I’ll keep this one short and simple; yes, they work. However, as usual, there’s a bit more to it than that.
Short and long-term
A social group program out of UCLA found that a social group for teenagers with autism proved to be successful not only for the short-term, but the gains were ongoing and generalized.
The power of peers
The social group was, however, was a bit different in that the leaders tended to role play and rehearse responses to social encounters that were socially acceptable from a teenager’s point of view. For example, if faced with teasing, most adults might suggest the teen ignore and walk away. However, fellow teens would likely be more inclined to give a short come-back such as “whatever” or something along those lines. It seems that the autistic teens were far more receptive to teen-oriented strategies, and more likely to use them into the future, and in other settings.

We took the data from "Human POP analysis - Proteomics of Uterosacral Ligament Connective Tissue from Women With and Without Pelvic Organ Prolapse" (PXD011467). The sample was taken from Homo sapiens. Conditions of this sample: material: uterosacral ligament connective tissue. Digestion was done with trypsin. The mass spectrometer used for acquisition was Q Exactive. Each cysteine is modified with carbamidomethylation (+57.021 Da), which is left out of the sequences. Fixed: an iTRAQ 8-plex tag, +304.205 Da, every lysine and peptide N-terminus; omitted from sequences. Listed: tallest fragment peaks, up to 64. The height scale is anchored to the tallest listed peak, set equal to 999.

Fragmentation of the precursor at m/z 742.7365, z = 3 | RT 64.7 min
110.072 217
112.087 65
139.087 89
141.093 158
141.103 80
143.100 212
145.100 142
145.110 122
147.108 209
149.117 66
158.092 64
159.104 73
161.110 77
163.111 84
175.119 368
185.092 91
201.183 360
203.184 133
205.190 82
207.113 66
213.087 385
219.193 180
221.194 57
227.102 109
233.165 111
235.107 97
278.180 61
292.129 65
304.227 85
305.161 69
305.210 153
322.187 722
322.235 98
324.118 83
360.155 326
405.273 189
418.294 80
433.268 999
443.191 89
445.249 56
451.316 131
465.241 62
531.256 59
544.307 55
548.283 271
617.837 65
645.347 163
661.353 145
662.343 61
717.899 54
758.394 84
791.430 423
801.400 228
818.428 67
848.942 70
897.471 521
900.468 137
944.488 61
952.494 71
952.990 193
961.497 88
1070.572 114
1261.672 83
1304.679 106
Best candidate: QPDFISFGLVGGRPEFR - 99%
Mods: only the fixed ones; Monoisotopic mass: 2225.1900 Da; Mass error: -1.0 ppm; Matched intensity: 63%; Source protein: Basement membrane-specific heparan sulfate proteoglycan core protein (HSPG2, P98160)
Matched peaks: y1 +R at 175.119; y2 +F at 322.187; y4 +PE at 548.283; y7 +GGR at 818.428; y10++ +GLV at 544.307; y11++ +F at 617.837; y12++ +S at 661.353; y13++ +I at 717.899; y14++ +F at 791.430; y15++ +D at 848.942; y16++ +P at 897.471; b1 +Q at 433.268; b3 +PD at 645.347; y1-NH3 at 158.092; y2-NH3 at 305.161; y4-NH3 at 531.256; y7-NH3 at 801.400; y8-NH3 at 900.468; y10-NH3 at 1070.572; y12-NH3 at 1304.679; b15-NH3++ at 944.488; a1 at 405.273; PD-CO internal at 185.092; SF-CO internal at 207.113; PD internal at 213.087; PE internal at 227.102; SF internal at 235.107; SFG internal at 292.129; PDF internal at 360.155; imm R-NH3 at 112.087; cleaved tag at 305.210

What do we take from this? Well, we know that rehearsal and role-play work well, and it works even better when in the company of peers, and when using appropriate and non-confrontational approaches approved by peers. Good to know. Now go and do those role-plays.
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